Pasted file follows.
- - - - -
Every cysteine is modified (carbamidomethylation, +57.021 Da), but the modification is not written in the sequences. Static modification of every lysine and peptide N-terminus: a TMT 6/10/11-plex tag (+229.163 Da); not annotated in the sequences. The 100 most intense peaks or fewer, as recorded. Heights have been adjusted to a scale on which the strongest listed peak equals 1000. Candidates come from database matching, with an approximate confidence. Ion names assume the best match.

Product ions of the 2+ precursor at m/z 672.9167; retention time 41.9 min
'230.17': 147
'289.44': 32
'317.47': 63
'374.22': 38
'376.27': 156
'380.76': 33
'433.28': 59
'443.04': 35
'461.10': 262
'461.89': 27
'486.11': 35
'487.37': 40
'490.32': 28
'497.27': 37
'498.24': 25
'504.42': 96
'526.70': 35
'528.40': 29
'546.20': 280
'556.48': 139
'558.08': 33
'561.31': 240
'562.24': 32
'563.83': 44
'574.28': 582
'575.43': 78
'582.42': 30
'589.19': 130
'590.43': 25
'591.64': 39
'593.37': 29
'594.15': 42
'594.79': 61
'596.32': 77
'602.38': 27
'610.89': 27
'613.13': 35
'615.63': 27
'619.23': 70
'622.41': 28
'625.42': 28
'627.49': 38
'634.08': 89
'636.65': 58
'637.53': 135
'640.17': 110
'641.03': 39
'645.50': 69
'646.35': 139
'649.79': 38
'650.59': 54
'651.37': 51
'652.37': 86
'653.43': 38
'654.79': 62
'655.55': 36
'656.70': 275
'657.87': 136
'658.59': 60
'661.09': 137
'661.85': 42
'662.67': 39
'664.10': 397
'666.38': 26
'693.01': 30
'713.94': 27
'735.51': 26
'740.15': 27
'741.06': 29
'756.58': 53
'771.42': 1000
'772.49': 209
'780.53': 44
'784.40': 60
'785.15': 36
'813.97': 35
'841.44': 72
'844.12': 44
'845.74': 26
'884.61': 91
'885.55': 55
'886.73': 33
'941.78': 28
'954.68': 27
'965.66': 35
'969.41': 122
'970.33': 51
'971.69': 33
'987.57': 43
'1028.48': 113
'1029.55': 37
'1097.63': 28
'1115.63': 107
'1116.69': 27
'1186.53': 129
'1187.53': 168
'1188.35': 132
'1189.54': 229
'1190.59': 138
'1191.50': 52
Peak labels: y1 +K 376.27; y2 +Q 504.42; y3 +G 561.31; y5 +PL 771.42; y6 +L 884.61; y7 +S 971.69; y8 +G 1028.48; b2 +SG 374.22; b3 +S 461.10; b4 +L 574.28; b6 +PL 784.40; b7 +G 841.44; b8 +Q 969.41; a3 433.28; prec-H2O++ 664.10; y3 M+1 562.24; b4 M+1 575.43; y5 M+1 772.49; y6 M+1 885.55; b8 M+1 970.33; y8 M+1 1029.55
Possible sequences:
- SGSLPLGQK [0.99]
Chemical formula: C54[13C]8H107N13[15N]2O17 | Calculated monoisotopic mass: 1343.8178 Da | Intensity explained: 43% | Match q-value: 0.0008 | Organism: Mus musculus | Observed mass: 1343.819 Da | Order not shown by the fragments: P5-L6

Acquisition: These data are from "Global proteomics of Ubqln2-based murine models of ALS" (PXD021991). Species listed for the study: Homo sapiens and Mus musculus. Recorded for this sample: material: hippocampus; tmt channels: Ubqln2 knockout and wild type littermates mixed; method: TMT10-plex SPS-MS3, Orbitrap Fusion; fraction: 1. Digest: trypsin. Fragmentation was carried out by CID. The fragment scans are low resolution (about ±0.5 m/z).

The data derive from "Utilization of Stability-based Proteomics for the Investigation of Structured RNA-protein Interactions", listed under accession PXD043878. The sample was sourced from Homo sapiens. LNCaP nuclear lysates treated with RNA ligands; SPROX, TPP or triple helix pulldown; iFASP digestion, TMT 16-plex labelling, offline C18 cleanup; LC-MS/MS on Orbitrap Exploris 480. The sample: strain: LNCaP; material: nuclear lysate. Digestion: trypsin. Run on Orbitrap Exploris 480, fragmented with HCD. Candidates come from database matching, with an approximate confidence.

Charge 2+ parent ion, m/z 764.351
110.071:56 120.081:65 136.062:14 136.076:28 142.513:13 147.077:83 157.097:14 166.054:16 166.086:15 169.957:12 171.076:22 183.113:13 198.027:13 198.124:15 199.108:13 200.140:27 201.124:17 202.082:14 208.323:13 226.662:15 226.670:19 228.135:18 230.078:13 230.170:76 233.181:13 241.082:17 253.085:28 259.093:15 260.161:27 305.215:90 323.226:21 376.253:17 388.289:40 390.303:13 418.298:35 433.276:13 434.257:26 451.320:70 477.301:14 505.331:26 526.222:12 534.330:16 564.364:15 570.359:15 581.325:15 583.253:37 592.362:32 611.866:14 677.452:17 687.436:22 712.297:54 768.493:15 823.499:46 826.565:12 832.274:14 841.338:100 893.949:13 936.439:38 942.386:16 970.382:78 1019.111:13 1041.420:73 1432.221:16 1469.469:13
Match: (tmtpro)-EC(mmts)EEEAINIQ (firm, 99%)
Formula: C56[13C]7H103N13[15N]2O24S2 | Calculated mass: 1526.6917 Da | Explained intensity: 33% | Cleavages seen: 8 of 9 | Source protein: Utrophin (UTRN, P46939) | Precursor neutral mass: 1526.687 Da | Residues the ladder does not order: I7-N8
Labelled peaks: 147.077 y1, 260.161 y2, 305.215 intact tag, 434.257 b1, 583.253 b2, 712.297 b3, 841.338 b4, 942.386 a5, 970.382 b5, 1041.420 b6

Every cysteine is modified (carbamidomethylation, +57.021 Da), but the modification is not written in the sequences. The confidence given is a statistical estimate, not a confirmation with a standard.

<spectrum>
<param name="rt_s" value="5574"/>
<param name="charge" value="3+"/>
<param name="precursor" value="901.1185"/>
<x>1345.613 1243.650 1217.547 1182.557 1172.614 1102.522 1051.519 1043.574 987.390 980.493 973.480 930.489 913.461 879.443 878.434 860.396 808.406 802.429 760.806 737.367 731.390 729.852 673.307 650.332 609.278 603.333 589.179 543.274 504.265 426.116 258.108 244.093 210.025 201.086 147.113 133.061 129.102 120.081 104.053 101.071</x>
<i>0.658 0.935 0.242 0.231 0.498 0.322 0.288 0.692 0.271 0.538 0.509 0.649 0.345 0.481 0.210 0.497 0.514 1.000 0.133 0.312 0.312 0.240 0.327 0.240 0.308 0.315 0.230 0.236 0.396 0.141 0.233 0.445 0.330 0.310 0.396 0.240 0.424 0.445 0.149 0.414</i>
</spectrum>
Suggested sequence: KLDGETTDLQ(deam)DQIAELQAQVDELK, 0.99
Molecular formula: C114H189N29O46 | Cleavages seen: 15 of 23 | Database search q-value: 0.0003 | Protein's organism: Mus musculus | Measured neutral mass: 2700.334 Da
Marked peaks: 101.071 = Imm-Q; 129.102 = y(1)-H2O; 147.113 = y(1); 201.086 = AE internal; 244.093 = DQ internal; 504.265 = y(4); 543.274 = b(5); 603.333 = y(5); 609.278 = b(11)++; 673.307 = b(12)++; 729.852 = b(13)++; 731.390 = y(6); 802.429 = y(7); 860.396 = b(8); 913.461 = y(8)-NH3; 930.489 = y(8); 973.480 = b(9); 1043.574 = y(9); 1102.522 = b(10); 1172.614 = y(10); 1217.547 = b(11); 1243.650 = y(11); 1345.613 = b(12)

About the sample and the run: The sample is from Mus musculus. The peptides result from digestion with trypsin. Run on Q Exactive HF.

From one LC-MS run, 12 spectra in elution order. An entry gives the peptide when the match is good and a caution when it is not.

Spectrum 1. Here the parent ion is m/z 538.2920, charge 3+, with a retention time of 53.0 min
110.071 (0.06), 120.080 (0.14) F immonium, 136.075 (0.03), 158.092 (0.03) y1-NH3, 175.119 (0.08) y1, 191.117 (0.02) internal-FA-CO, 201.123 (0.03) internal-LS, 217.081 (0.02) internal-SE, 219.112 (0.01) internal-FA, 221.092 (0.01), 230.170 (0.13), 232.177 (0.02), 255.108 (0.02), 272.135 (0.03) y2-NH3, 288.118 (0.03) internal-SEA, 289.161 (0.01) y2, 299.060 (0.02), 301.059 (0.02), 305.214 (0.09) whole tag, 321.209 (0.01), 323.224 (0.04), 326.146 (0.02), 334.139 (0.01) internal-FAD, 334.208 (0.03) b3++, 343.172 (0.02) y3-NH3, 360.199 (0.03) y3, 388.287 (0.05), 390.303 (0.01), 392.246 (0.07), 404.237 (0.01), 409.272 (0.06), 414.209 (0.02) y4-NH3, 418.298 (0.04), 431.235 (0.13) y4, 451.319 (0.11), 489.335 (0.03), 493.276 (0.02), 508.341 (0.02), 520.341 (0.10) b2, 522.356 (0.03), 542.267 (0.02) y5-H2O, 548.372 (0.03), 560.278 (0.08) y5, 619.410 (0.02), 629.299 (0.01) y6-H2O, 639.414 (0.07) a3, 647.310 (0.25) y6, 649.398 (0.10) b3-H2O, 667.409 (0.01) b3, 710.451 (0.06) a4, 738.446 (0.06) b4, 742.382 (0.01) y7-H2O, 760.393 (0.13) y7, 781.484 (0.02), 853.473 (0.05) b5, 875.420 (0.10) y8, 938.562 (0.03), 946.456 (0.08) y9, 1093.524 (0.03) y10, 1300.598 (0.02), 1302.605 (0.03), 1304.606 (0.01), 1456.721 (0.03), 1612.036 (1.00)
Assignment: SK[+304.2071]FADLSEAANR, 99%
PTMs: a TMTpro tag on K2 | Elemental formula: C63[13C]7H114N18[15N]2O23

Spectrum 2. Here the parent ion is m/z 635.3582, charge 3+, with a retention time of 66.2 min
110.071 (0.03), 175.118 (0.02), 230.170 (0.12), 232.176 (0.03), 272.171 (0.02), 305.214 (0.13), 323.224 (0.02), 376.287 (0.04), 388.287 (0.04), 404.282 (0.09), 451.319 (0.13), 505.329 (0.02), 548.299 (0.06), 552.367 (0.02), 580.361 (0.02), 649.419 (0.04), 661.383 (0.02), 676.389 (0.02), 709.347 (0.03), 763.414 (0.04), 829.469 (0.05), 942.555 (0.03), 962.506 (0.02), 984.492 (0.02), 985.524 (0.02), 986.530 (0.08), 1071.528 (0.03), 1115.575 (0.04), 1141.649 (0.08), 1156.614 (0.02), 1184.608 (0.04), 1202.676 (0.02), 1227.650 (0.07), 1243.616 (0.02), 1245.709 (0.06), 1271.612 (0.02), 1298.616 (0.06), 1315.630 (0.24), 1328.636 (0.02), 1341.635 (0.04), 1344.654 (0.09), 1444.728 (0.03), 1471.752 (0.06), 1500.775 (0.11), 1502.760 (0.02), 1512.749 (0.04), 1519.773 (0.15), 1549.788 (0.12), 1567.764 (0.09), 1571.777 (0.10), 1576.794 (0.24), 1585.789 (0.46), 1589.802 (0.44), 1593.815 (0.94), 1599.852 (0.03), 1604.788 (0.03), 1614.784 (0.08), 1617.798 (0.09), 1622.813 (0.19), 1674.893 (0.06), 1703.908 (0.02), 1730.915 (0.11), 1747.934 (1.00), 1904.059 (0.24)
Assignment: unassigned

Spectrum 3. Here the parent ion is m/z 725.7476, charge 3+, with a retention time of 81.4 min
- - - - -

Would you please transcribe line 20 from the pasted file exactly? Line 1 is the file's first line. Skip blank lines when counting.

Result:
'528.40': 29